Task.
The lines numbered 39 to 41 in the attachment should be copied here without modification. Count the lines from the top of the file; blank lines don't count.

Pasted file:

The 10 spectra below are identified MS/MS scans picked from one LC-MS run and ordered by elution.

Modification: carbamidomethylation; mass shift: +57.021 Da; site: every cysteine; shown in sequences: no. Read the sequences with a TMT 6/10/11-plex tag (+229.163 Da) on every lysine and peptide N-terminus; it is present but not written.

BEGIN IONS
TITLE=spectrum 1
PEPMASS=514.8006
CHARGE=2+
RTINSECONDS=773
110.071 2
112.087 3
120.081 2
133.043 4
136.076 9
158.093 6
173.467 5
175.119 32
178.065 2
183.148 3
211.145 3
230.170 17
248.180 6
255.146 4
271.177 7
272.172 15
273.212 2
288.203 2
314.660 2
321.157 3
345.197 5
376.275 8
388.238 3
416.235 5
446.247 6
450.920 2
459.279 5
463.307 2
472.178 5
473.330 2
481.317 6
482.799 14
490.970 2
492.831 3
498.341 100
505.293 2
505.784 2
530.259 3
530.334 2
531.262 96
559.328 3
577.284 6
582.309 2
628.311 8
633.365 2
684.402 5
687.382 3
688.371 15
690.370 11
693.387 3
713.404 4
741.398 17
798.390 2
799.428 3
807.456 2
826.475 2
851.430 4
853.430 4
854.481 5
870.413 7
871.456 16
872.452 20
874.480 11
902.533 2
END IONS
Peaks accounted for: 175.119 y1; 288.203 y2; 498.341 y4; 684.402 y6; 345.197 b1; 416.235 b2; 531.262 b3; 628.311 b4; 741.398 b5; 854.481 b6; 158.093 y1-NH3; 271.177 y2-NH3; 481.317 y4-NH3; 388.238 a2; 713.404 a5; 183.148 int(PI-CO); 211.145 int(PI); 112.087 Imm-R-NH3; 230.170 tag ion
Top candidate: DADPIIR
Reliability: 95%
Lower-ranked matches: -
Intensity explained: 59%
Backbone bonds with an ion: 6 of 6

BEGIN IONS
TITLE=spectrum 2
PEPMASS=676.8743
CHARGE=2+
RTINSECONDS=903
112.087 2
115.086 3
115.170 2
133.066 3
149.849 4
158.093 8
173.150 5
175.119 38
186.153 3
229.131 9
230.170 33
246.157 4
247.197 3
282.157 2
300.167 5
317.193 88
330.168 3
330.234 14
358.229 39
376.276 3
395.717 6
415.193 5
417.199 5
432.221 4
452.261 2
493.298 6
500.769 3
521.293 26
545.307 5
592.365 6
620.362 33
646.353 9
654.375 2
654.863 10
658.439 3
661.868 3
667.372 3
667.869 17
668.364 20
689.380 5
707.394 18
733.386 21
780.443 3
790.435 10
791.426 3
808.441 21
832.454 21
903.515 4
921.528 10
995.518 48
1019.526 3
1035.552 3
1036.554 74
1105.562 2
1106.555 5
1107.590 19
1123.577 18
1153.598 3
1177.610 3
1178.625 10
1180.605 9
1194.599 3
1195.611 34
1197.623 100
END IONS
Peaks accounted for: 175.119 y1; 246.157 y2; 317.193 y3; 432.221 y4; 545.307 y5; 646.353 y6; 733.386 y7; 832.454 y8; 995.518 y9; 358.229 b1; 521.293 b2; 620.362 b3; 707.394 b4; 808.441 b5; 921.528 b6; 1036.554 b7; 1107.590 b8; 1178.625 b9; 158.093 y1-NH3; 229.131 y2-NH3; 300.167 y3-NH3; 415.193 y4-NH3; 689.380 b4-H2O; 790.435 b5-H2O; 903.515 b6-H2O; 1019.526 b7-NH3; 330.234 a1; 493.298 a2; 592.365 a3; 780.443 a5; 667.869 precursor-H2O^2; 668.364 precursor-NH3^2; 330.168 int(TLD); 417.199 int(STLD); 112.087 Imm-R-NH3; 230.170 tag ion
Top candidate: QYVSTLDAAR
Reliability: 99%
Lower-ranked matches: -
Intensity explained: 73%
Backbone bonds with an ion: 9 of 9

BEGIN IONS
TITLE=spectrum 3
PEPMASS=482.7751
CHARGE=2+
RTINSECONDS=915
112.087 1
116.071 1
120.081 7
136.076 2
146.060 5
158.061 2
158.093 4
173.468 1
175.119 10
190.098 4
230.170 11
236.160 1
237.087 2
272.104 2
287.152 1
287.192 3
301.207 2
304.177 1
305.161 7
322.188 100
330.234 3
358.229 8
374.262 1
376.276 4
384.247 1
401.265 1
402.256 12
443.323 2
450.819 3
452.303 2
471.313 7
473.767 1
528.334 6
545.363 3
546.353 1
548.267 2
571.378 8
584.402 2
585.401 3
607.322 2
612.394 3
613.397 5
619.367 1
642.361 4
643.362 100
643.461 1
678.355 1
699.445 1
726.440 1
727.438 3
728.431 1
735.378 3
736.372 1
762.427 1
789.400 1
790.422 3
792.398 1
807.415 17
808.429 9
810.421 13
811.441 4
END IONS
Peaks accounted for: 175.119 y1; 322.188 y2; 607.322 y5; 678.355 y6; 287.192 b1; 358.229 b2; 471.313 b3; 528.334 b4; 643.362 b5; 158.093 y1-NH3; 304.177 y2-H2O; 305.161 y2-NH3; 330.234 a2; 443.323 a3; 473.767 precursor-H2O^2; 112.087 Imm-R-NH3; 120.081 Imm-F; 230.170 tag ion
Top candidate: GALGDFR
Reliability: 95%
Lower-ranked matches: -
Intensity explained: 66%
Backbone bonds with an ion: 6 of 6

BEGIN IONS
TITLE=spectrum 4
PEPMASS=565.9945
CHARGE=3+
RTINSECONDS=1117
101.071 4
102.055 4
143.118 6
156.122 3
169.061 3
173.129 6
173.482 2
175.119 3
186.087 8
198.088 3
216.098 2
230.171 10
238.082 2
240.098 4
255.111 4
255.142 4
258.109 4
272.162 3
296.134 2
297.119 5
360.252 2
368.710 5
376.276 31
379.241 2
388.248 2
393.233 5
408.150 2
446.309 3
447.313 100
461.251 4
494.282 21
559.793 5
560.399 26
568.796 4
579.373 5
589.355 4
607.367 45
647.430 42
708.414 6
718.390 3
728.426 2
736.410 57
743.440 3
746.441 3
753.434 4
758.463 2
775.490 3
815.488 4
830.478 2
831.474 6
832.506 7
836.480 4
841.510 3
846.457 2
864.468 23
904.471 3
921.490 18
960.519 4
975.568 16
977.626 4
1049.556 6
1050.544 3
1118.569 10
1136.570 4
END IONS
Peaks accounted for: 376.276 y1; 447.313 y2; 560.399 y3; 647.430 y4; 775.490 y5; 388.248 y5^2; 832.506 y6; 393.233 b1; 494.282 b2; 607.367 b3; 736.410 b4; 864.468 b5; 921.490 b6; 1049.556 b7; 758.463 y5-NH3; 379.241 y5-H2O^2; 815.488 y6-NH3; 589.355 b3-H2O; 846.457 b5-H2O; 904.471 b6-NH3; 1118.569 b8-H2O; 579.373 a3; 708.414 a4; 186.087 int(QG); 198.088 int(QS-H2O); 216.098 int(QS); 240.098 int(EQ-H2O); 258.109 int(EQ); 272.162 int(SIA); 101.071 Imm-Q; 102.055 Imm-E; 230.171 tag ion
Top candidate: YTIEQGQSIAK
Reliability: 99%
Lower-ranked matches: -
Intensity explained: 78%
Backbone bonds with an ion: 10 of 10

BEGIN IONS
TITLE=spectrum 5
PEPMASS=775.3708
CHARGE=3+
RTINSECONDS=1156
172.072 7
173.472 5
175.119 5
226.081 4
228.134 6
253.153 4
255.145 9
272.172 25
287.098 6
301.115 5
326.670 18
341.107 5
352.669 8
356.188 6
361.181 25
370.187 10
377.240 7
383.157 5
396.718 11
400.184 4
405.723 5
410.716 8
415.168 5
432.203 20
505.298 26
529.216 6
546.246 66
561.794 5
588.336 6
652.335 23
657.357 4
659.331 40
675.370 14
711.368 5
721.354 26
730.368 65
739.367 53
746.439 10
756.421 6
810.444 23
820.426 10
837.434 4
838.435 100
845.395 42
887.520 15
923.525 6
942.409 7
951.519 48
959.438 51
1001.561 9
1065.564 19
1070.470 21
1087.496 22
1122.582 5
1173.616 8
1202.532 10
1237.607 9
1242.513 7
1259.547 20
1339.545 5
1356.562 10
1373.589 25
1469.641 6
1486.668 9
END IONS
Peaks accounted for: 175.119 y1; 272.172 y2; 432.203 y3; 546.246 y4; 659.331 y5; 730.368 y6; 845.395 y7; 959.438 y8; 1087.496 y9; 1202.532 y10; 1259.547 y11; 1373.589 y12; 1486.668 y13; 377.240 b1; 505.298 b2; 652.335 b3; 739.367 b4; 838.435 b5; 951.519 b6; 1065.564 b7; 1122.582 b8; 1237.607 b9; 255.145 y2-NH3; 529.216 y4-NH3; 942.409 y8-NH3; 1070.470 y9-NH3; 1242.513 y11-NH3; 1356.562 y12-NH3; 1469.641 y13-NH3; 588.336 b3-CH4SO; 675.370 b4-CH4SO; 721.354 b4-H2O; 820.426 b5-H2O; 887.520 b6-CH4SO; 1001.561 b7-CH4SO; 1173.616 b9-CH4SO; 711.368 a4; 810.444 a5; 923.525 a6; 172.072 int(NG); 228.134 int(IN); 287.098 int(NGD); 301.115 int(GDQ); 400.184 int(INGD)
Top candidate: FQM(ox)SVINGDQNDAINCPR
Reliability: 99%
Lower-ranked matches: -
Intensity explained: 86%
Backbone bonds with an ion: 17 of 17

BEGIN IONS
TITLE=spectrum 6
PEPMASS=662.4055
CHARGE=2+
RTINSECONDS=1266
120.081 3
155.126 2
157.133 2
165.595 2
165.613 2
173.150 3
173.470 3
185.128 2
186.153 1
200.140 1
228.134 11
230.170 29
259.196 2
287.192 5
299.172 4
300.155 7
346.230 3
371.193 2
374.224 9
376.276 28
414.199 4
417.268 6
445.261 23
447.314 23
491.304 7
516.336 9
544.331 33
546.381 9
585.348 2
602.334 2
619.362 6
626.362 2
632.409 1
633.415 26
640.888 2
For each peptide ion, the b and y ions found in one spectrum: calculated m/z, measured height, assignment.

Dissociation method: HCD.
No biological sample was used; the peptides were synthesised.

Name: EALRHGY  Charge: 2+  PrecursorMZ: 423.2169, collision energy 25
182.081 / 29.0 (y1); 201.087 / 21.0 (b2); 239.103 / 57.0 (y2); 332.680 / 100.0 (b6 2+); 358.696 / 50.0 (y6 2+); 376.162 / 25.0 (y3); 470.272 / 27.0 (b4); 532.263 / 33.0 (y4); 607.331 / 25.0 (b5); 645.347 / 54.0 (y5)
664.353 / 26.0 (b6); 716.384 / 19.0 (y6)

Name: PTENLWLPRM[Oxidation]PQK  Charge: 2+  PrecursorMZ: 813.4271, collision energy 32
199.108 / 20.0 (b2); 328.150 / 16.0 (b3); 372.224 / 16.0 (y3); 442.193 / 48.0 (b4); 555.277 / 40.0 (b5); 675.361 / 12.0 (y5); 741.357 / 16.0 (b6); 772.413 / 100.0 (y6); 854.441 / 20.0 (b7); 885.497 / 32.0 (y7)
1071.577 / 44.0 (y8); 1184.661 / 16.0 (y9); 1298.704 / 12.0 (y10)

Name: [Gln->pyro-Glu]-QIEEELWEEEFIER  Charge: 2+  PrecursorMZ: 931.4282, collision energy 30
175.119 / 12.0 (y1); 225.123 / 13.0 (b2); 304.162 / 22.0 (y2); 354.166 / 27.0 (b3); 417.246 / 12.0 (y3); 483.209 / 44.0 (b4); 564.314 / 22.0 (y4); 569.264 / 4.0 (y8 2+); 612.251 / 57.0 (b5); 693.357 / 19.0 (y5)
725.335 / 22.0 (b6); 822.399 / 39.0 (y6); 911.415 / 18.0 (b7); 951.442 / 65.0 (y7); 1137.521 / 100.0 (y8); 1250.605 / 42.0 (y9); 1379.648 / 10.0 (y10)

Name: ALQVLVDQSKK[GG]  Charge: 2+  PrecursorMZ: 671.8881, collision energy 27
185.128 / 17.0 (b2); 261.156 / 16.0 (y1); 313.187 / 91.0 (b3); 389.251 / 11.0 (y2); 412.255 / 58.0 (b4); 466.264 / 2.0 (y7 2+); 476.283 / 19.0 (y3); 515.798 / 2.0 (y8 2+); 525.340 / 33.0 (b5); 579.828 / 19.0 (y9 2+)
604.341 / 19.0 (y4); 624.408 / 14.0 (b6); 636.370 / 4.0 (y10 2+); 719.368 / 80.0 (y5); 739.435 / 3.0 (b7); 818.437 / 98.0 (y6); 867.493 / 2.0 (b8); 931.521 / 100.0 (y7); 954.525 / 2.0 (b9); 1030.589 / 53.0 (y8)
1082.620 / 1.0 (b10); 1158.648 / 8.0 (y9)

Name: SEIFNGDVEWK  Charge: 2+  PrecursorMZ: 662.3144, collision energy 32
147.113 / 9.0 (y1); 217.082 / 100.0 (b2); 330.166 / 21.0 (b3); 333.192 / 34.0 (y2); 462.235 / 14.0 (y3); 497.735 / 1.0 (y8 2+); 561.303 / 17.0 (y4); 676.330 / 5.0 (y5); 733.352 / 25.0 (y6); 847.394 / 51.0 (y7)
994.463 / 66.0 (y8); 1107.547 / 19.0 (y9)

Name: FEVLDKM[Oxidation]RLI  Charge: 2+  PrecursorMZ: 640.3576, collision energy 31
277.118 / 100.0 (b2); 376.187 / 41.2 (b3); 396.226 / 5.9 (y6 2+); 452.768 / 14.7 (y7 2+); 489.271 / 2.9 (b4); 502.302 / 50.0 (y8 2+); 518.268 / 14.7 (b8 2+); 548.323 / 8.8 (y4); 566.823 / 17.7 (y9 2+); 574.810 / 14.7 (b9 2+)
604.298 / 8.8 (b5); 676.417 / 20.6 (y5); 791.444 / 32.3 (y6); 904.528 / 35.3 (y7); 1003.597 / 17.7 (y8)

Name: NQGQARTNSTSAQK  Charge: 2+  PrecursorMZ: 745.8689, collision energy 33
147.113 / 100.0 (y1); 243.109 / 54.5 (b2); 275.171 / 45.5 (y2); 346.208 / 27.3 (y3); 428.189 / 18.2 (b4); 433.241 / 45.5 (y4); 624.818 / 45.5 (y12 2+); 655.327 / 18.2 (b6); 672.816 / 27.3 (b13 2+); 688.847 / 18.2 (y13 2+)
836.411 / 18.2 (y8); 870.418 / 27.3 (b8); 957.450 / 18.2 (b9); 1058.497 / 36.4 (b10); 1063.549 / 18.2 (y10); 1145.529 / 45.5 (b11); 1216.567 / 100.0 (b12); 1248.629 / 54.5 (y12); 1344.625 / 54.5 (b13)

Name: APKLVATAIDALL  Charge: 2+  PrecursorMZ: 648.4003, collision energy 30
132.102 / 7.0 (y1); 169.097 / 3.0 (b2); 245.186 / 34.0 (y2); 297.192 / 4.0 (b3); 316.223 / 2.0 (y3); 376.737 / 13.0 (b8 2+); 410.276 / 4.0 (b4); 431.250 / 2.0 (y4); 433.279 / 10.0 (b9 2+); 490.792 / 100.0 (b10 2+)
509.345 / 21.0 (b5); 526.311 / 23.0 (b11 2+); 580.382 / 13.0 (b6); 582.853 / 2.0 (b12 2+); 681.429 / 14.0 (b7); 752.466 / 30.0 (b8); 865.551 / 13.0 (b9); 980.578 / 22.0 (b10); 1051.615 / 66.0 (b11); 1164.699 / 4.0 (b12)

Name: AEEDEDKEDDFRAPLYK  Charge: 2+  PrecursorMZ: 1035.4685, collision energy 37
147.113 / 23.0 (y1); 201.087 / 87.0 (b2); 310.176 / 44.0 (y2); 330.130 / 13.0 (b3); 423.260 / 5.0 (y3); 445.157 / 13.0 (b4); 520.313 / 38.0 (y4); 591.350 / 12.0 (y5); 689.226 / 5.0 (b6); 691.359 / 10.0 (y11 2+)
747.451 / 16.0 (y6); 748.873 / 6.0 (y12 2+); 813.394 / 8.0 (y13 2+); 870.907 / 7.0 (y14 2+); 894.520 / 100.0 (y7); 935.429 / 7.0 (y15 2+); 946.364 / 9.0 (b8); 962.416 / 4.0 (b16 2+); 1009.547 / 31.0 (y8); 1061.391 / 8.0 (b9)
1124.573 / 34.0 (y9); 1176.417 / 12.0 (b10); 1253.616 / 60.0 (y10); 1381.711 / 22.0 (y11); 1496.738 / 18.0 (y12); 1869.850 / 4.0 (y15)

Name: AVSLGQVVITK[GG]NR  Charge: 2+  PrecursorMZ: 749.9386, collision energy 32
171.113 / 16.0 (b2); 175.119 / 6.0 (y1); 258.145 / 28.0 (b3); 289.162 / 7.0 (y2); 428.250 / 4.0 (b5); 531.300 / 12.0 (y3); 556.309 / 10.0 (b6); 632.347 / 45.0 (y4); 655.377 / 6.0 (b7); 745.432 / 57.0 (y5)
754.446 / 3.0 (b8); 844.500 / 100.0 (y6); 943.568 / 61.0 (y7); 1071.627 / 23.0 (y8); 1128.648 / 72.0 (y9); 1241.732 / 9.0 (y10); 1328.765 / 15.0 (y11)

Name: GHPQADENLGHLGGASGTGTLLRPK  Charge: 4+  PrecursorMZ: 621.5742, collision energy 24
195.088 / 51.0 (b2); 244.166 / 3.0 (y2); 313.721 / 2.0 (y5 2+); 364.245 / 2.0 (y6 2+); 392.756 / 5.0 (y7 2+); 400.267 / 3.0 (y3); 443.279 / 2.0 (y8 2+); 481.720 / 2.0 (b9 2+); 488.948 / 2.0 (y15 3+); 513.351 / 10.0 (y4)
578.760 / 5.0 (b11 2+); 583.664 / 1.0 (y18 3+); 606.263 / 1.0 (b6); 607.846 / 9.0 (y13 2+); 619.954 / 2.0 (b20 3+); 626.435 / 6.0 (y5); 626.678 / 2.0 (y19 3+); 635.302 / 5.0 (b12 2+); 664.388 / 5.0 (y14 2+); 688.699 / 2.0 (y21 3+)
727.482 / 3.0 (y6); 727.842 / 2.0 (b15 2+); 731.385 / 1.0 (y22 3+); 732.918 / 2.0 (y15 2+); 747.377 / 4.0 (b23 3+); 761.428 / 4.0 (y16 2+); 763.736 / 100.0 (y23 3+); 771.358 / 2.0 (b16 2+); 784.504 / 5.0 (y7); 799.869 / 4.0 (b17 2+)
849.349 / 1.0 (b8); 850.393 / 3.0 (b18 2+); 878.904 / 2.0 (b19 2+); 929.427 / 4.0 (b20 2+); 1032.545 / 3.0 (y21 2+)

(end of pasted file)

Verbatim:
482.799 14
490.970 2
492.831 3